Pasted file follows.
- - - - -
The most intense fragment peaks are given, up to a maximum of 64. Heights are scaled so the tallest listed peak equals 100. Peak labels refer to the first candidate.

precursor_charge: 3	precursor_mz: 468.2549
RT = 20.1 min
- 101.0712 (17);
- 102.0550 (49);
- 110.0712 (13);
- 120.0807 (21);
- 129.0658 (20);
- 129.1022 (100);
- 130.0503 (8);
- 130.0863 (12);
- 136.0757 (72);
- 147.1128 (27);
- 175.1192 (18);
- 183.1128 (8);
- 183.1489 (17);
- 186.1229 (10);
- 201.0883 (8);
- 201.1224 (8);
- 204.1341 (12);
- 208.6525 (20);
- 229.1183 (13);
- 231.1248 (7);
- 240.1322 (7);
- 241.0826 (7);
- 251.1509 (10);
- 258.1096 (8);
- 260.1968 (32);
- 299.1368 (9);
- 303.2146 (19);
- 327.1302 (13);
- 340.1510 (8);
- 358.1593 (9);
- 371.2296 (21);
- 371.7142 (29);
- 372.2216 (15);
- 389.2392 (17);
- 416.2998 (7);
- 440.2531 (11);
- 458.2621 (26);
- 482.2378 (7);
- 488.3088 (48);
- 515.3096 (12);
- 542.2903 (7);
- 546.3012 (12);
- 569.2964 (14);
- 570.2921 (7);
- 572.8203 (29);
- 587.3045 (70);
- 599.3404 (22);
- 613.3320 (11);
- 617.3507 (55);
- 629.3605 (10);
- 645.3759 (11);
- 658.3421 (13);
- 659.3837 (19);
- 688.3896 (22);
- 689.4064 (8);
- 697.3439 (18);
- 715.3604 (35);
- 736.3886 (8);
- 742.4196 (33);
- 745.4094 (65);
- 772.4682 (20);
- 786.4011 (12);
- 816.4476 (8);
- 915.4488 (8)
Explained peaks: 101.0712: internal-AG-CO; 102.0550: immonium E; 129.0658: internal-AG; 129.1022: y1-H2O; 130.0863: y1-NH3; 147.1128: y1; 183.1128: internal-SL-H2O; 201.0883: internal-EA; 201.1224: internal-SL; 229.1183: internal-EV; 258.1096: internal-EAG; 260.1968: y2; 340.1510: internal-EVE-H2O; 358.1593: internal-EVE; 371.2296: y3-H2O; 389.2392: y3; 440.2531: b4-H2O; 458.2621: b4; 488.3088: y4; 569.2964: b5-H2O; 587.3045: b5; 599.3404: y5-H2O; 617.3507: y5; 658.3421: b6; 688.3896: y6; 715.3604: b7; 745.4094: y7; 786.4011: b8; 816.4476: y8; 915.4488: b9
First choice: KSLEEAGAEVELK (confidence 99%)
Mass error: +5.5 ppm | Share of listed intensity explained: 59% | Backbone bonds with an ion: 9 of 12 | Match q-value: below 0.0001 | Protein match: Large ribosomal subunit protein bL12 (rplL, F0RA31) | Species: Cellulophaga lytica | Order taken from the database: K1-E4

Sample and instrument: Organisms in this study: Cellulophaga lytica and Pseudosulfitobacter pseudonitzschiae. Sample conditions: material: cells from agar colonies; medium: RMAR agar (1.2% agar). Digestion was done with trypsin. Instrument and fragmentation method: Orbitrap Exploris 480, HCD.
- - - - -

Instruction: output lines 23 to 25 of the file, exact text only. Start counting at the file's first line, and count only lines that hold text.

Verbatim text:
- 231.1248 (7);
- 240.1322 (7);
- 241.0826 (7);